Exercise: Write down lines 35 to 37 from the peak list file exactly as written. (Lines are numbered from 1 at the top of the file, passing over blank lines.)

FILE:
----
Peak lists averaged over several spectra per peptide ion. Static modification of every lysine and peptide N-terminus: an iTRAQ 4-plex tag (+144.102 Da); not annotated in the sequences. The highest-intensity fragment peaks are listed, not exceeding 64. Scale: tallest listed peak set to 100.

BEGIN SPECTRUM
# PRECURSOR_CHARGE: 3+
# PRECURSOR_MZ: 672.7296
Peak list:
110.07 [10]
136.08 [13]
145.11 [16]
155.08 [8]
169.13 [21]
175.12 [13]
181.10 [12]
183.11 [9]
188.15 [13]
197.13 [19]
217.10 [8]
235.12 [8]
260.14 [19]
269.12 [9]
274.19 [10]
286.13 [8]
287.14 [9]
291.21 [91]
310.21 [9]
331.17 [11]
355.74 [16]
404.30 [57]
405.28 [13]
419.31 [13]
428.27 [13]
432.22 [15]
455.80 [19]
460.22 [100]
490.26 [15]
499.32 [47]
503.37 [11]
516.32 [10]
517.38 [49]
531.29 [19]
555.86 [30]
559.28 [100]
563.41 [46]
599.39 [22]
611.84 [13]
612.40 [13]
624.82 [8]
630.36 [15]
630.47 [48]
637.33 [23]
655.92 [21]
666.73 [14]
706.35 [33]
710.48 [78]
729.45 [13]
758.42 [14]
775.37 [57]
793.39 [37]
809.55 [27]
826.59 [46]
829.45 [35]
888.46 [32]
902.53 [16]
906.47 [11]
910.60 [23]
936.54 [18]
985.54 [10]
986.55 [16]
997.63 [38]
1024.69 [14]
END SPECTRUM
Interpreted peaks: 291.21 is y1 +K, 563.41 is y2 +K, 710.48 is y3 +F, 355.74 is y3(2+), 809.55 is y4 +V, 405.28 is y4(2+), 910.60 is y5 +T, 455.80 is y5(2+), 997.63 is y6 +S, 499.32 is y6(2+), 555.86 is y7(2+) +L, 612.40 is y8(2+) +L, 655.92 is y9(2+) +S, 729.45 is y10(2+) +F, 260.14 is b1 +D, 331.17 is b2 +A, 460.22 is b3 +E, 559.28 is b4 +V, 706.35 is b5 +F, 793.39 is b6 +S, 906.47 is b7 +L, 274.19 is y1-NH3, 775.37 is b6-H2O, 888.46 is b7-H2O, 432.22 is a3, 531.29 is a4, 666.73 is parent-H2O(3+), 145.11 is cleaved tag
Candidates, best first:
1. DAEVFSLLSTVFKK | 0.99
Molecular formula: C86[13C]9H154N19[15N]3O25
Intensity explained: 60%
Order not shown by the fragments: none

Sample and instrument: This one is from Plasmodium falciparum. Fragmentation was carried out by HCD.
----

499.32 [47]
503.37 [11]
516.32 [10]